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March 29, 2017

Changing: The Easy Way Versus The Hard Way

By Dr. Richard Boyum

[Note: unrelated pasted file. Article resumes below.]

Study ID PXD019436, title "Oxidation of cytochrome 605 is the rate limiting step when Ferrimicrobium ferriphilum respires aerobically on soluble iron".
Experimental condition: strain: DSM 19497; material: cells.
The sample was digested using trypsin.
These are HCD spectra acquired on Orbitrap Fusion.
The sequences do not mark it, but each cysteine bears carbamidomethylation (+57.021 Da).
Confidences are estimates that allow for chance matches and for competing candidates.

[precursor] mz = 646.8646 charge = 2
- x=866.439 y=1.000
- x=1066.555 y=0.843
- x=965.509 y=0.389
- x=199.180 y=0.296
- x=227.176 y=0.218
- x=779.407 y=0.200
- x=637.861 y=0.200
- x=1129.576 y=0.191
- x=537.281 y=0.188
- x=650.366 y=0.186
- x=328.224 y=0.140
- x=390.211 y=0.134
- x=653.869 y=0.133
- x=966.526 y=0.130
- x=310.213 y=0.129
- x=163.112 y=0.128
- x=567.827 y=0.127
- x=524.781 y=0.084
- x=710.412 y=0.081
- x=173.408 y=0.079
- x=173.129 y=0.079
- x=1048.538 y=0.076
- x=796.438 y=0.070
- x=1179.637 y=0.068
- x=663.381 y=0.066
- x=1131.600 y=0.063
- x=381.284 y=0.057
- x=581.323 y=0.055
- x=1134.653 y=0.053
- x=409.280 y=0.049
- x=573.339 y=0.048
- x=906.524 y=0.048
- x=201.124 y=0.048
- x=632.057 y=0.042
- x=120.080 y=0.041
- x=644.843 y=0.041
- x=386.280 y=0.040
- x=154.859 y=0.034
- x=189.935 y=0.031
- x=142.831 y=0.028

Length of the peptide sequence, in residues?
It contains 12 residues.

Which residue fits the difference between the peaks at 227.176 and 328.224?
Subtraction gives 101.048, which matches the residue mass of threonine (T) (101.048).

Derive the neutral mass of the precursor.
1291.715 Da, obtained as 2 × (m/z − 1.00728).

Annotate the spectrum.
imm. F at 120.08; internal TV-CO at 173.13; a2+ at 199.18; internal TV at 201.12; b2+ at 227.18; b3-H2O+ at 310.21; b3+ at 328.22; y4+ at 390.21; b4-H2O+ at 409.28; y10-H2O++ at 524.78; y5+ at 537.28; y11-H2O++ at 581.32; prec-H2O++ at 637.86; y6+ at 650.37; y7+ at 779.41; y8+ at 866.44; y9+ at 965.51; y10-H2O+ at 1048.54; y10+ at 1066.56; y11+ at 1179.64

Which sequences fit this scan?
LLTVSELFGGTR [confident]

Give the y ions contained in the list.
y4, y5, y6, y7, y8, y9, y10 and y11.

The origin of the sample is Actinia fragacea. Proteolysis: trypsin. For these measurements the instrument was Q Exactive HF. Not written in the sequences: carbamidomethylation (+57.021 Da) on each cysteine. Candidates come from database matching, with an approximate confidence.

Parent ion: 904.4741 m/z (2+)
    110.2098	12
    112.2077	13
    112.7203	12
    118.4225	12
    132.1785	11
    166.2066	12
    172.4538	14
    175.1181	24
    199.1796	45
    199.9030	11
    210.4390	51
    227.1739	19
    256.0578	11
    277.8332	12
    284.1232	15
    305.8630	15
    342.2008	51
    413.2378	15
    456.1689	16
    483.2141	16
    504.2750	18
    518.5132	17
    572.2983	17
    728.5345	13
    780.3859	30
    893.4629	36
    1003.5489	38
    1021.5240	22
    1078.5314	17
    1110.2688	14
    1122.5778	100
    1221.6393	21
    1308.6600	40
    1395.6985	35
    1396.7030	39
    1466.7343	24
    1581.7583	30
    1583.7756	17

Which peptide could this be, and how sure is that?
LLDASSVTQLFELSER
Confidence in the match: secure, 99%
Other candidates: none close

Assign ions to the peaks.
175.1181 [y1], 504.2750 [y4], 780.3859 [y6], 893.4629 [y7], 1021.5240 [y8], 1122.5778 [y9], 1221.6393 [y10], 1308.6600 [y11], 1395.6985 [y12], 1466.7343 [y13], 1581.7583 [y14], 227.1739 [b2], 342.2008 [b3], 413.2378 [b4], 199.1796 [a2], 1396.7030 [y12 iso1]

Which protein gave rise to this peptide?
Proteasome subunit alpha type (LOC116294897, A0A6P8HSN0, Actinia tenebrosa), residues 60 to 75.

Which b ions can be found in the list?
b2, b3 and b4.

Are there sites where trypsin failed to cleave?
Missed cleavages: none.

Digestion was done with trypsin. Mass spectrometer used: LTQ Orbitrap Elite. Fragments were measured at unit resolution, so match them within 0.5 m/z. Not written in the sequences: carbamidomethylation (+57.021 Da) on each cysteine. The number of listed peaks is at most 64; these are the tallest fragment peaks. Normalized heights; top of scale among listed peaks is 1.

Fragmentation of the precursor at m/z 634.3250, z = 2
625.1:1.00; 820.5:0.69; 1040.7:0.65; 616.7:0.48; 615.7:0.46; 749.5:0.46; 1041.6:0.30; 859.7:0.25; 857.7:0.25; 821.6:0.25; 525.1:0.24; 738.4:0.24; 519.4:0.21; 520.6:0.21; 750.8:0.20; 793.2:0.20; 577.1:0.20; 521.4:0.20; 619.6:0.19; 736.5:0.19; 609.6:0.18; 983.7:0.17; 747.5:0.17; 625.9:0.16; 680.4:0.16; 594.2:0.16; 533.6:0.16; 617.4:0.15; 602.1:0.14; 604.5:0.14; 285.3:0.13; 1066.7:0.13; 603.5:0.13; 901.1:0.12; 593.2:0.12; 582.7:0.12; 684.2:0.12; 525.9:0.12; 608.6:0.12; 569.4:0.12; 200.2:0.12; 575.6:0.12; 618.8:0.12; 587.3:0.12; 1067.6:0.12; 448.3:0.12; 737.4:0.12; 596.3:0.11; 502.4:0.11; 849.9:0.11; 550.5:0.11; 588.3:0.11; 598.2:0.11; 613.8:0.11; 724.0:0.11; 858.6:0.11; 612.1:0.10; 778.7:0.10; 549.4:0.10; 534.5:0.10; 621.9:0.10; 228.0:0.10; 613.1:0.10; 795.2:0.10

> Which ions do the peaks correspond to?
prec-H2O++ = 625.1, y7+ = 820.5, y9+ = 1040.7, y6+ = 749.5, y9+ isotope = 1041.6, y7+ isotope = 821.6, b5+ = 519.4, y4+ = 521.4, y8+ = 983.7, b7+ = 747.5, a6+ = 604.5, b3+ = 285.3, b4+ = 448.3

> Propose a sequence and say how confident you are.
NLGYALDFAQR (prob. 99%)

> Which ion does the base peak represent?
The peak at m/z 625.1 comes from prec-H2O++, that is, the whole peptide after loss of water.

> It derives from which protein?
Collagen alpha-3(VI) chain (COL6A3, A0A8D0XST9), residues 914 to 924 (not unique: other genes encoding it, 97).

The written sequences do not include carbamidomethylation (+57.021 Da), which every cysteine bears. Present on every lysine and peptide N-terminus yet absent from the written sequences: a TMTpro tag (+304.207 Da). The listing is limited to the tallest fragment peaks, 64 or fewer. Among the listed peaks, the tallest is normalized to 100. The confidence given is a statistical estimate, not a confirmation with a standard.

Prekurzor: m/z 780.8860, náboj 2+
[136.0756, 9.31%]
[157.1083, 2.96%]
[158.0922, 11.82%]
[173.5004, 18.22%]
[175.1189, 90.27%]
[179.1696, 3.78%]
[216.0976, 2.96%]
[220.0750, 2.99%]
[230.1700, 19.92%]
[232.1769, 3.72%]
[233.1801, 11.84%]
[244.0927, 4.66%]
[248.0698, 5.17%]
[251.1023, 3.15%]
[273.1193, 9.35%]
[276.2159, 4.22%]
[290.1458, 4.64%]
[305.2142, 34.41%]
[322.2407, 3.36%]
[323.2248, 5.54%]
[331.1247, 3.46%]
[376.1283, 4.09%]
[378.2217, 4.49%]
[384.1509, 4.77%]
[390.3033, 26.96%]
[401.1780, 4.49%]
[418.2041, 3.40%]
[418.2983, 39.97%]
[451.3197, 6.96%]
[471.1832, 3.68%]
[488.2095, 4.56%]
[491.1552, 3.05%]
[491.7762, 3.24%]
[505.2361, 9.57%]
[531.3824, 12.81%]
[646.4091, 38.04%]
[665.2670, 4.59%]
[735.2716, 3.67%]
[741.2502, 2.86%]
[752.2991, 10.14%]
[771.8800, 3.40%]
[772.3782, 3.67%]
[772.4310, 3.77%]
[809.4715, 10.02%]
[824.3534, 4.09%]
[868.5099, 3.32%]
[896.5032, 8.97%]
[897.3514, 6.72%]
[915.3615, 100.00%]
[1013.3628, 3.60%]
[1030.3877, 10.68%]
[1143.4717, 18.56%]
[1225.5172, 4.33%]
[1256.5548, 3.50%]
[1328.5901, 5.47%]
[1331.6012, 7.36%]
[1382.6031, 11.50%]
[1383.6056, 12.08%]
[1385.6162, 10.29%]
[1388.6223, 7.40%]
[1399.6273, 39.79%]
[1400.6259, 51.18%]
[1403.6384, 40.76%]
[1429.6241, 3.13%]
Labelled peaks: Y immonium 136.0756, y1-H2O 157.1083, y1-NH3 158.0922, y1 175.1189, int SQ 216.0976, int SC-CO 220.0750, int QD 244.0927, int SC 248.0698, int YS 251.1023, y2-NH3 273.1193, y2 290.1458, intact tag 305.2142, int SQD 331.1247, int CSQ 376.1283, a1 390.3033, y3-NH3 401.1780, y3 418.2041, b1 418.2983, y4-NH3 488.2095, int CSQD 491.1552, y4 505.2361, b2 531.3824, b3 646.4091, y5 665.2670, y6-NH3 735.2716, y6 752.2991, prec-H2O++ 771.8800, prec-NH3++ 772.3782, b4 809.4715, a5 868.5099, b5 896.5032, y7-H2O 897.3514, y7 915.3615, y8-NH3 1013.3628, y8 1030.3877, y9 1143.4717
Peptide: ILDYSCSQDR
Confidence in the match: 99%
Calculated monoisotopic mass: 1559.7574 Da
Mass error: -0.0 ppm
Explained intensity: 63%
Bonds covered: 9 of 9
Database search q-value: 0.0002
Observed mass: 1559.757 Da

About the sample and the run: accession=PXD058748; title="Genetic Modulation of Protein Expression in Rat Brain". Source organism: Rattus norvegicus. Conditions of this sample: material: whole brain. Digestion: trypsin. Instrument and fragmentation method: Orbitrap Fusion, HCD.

One of the major tenants of brief or minimal change counseling is to facilitate behavioral changes and rapid growth as quickly as possible. One very simple technique that counselors can use, that can be helpful in achieving the goal of positive behavioral change I call "Easy or Hard". After listening to a client explain their problem and what it is they would like to change, I ask them the question, "Would you like to do this the easy way or the hard way?" After explaining to clients how we tend to sometimes draw out a problem (the hard way), I suggest to a client that most people have the resources to change behavior (the easy way). My purpose is to encourage them to take the easy route. So often the hard way is a function of self-doubt, lack of personal empowerment, or simply not requesting the support of others who are willing to support the client in a change. In America we tend to do things in fairly big ways. This includes how we struggle overcoming a difficult problem. Counselor's can facilitate more rapid change in clients by getting them to commit to changing the easy way. The end result is a more productive experience for the client and fewer numbers of sessions for the counselor. We all have been trained in core conditions of counseling and we believe in our client's ability to change. We only need the appropriate type of catalyst. Encouragement through potentiating easy rather than hard change is one such technique.